SAHAFARY SPORTIVE LEMUR
Geographic Distribution and Habitat
The Sahafary sportive lemur (Lepilemur septentrionalis), also known as the northern sportive lemur or northern weasel lemur, is, like all lemurs, endemic to the island of Madagascar. Specifically, they reside in the far northern reaches of the island, north of the Irodo River, at elevations between 525 and 1,760 feet (160–537 m) above sea level in dry deciduous and gallery forest fragments. Previously, they inhabited a wider range, although they have been extirpated from the western portions of their historic range. They currently are found in only one subpopulation in the region of Montagne des Français. They are known to be one of the most geographically limited and least protected of all lemurs.
Sahafary sportive lemurs belong to the genus Lepilemur, the genus of the sportive lemurs. There are 26 recognized species in the genus, of which more than three-quarters are Endangered or Critically Endangered.
Size, Weight, and Lifespan
Sahafary sportive lemurs are among the smallest of the sportive lemurs, with their head and body averaging about 11 inches (28 cm) in length and their tail adding another 10 inches (25 cm). They weigh between 1.5 and 1.8 lbs (0.7–0.8 kg). The average lifespan in the wild for sportive lemurs is believed to be about 8 years, although they can live for up to 15 years in captivity.
Sahafary sportive lemurs are brownish gray in color, with darker coloration on the crown of the head and a gray underside. A dark gray dorsal stripe begins at the top of the head and runs down the spine. Their eyes are large, round, and brownish-orange. Long fingers and toes are tipped with thick pads that help them to grip branches.
When a species ceases to exist in a geographic area they once occupied.
The transfer of genes from one population into another through breeding.
A mating system in which one male mates and lives with multiple females.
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Sahafary sportive lemurs are folivorous, and they supplement their leafy diet with flowers and fruit. They are caechotrophs, which, in polite terms, means that they digest their food twice. In other words, they eat their own droppings! This is because their leaf-rich diet has a low energy value, so they digest it twice to break down the cellulose in the leaves as much as possible. Recent studies suggest that habitat degradation has forced Sahafary sportive lemurs to alter their lifestyle, including their diet, such as by incorporating more fruit and fewer leaves into their diet and spending more time foraging.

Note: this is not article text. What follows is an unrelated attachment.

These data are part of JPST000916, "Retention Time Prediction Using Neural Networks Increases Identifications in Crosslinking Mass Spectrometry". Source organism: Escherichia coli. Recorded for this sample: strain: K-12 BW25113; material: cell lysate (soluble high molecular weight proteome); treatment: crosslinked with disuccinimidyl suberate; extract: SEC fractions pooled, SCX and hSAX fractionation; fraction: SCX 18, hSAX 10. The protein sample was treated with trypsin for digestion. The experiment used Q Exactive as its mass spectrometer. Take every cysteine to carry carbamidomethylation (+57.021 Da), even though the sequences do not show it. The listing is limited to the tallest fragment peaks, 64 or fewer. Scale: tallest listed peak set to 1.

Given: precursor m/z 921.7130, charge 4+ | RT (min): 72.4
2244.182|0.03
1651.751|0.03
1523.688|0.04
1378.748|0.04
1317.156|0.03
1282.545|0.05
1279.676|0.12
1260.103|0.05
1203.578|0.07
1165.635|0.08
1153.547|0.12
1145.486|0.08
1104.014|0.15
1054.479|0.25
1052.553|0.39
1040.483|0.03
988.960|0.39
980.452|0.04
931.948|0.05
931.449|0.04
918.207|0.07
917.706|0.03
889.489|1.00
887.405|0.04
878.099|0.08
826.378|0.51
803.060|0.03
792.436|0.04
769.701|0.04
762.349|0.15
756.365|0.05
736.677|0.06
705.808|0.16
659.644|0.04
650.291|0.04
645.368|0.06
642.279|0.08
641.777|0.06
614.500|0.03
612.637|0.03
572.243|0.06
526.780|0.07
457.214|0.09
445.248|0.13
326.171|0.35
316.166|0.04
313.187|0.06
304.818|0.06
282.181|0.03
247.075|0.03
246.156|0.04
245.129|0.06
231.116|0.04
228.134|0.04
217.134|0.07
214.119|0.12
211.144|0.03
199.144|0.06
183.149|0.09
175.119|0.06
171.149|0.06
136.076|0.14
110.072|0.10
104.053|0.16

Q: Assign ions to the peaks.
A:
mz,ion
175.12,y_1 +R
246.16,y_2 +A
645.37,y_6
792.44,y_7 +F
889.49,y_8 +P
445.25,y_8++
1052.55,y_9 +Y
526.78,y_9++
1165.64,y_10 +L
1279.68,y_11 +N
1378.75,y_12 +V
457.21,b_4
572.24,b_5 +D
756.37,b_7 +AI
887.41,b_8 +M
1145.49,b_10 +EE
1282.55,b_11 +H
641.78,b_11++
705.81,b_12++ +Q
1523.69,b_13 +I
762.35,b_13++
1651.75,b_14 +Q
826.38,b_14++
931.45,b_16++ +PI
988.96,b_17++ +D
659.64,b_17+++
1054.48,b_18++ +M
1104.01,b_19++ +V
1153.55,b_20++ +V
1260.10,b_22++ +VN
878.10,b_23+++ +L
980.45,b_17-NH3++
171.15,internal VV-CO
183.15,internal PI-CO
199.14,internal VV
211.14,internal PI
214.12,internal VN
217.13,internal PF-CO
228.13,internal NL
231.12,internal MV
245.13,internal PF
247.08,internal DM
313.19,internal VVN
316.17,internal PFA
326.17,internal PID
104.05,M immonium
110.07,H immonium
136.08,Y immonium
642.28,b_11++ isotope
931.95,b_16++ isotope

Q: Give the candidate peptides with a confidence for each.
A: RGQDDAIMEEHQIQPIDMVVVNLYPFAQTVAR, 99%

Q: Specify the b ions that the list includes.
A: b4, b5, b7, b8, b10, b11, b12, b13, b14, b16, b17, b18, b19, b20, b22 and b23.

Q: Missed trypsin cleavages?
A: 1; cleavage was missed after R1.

Behavior and Lifestyle
Not much is known about typical Sahafary sportive lemur behavior or lifestyle. They are nocturnal (active at night) and arboreal (tree-dwelling). Their primary mode of locomotion is leaping, which they perform by clinging to a tree in a vertical position then thrusting off using their powerful hind legs.
There are conflicting reports on how sportive lemurs got their name. Some say it’s due to their general agility and leaping abilities, and others claim it’s because of the boxer-like stance they sometimes adopt when confronted with a threat. Either way, these agile primates are true to their name!
Sahafary sportive lemurs spend their days sleeping in tree holes or amongst dense vegetation, usually about 20–26 feet (6–8 m) above ground, although sometimes lower. Males are solitary and maintain a territory, which can overlap multiple females’ home ranges. Males defend their territory aggressively. A closely related species, the white-footed sportive lemur (L. leucopus), has home ranges on average of 0.44 acres (0.18 hectares) for females and 0.74 acres (0.3 hectares) for males. It is likely Sahafary sportive lemurs have similar home range sizes. Recent studies suggest that they may adapt to habitat disturbance by increasing their home range sizes.
Sahafary sportive lemurs have two main vocal calls: a loud call and a contact rejection call. Their loud call has been described as “crow-like” and it is used for territory claims and to indicate their presence. Their contact rejection call is a series of hisses followed by a two-phrase vocalization. This is used when two individuals are close to each other. Other sportive lemurs are also known to use scent marking for communication, and this is likely also true of Sahafary sportive lemurs.
Male Sahafary sportive lemurs are polygynous, and their territory overlaps with one or more females. During the mating season, a male visits and mates with each female in his territory. After a 120–150 day gestation period, the female gives birth to her offspring, usually between September and December. The baby is nursed for four months before being weaned, although she may stay with her mother for up to a year. The male plays no part in rearing offspring, while the mother provides all the food and protection that her baby requires. She leaves her baby on a branch when she goes to forage. At about 18 months of age, the young become sexually mature.